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Borthwick Newsletter - September 2021

Posted on 26 August 2021

Welcome to the Borthwick's September newsletter

September in the Archives - delve into our catalogues with this month’s featured description 

Notebook used for questionnaires of likes and dislikes among family and friends. Inscribed "Mary Maria Tuke, September 19th. 1865"[Tuke Taylor Papers, TAY/75]

What’s New?

Welcome to our twelfth Borthwick Newsletter! We published our first one at the start of October 2020 as a way to keep in touch with our research community in these difficult times and we’re pleased to continue bringing you all our news and events, even as things begin, albeit slowly, to move back towards normality.  At the Borthwick we are looking forward to the new academic year and the return of staff and students to campus.  In some ways the Borthwick has been rather quiet in August as many members of staff have taken the opportunity to go on leave before term starts.  But our searchroom has been open as usual and, as you will see below, we’ve certainly been active with new archive deposits, shelving more than 400 new boxes of material in the past month.  

Our colleagues from the genealogical site Ancestry, Mary and Lauren, have nearly finished digitising our parish registers and are about to move on to the parish register transcripts, aka the Bishops’ Transcripts.  These are copies made from parish registers each year (and sent to the Bishop) and they can augment or even supplement missing original registers and difficult to read entries.   Whilst the registers won’t be added to Ancestry for some time yet, eventually we will be represented on both of the main genealogical research websites - Ancestry and Find My Past (where you can already find our parish registers and probate indexes).        

New Accessions

August was a very busy month for new accessions.  As well as taking in small additions to our parish record, Church Monument Society and Alcoholics Anonymous UK archives, we also received two large archive deposits.  The first was the archive of the British Orthopaedic Association, or BOA, which was founded in 1918 by doctors who specialised in orthopaedic surgery, meaning surgery of the musculoskeletal system.  Today the organisation represents some 40% of the surgical workforce of Britain.  The 86 archive boxes we received include everything from the original meeting minutes and reports to cassette tapes, photographs and glass lantern slides dating back to the earliest days of the Association.  Together, this material makes a valuable and fascinating addition to our health archives.

The second, even larger, addition consisted of a further 311 boxes to add to our Joseph Rowntree Reform Trust Archive.  The Borthwick holds the archives of all of the Joseph Rowntree Trusts, the JRF, JRHT, JRCT and JRRT. 

JRRT accession before shelving

The Reform Trust occupies a unique place among the Trusts as it was created not as a charity, but as a company with the power to fund political and other non-charitable causes.  At its foundation, Joseph Rowntree expressed the hope that the Trust would use its income to influence public thought in right channels and support work ‘influenced by the spirit of human brotherhood and alive to the claims of social justice’.  As a result, and for more than a century, the JRRT has supported a wide range of important, forward thinking, and sometimes even controversial causes.  From their early days of running liberal regional newspapers and publications like The Nation, to supporting anti-Apartheid groups in Southern Africa, campaigning for electoral reform and devolution in the UK, and housing what the press dubbed a ‘counter civil service’ of political pressure groups out of a property at 9 Poland Street in London through the 1970s and 80s.  They have also long been an important financial supporter of the Liberal Party and consequently of the Liberal Democrats.  This enormous addition to their archive continues their story from the 1960s to the present, providing a unique insight into British society from the point of view of an organisation which has on many occasions offered crucial support to fledging groups and emerging political figures, and which has supported causes long before they became mainstream concerns.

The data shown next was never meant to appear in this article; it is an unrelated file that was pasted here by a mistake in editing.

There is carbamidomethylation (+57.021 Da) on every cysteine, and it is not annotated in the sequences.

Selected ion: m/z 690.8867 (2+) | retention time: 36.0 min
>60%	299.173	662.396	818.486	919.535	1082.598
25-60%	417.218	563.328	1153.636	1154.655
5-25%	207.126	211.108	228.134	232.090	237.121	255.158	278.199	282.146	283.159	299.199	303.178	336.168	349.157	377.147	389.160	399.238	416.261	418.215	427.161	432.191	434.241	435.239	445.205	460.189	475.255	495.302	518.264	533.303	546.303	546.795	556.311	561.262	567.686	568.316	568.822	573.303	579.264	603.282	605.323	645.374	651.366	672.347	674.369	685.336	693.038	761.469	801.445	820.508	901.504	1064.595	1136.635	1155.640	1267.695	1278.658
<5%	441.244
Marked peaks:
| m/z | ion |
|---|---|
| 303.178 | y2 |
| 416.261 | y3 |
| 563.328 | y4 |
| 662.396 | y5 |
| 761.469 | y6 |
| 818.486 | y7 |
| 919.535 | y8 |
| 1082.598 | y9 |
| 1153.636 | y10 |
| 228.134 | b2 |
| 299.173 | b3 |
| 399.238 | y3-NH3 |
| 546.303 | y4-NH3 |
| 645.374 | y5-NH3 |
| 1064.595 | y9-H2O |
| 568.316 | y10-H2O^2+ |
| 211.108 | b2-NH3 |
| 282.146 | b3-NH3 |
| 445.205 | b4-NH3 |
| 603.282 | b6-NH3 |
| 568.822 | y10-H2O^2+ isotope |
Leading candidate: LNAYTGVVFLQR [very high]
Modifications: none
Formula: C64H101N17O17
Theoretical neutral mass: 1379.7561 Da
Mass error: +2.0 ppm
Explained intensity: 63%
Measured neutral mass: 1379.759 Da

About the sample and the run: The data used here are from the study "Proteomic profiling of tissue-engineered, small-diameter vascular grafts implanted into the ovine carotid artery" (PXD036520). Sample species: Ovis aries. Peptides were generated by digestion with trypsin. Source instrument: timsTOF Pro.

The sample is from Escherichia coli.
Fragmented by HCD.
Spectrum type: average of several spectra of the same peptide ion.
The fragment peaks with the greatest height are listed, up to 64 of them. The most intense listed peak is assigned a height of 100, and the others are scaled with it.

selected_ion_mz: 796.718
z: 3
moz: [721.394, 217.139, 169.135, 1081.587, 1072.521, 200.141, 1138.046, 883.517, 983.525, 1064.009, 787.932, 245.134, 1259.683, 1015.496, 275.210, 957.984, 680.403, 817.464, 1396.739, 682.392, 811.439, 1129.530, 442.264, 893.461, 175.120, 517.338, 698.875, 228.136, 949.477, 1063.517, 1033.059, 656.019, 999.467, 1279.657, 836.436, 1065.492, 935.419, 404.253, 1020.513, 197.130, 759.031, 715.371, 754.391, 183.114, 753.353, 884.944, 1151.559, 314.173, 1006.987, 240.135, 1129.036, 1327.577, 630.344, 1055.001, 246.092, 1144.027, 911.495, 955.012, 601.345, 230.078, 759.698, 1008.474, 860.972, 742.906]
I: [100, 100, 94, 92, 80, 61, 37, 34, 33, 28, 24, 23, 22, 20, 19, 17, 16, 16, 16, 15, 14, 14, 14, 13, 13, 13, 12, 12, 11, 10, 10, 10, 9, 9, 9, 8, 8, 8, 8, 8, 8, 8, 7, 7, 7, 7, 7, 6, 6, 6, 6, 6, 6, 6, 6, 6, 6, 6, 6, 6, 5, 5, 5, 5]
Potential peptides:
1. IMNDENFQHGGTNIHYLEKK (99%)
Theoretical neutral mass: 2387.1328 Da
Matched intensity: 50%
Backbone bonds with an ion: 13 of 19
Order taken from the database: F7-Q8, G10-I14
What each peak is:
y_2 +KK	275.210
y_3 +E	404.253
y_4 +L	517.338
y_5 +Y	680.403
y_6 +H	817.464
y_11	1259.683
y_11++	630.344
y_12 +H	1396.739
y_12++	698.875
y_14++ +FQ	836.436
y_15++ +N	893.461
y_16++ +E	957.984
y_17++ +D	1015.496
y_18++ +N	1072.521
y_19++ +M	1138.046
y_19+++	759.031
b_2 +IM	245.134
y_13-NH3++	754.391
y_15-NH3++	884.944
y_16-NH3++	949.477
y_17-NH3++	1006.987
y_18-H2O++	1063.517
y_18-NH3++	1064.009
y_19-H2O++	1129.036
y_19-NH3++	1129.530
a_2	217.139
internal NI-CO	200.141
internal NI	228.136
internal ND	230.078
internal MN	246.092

News from Conservation

We hold archives that have been created right the way up to the present day, and our Conservation team need to care for them just as carefully as those that have been around for hundreds of years - sometimes more so. Modern materials can be cheaper and less durable than their predecessors (e.g. newspapers, or mass produced office notebook paper). New technologies such as printing and photography also introduce new materials, which again can introduce different risks of deterioration.

This month a colleague highlighted to me one of the archives within the Centre for South African Studies, a set of papers relating to Dr Salazar, a Portuguese statesman and economist who served as the prime minister of Portugal from 1932 to 1968. A significant proportion are photocopies, made from originals in the 1970s by/through Franco Nogueira, who'd been Portugal's Foreign Minister, 1961- 69. For us, to all intents and purposes they are considered ‘originals’.

Close up image of abraded black electrostatic printed text

They have been made by an electrostatic printing process, where electrophotography manipulates electrical charges and light to fuse toner particles onto a substrate. The prints look as though they are faded, which is why the collection has been brought to our attention. Although the carbon black toner pigment is relatively stable to light, the main risk for this process on uncoated papers like these is abrasion of the image/text. The toner is fused on top of the paper rather than resting within the paper fibres, and as a result is susceptible to image loss. 

Close up image of abraded black electrostatic printed text

Assessing these copies, it looks like many of them have already suffered this, some to a significant extent. This is why the text appears faded. This means that handling could cause further image loss. As a result this collection will be passed on to our digitisation colleagues, to prioritise the material for creating preservation surrogates. We will also need to conduct a more in depth survey of the rest of these collections, to assess whether there are any other areas where this might be an issue.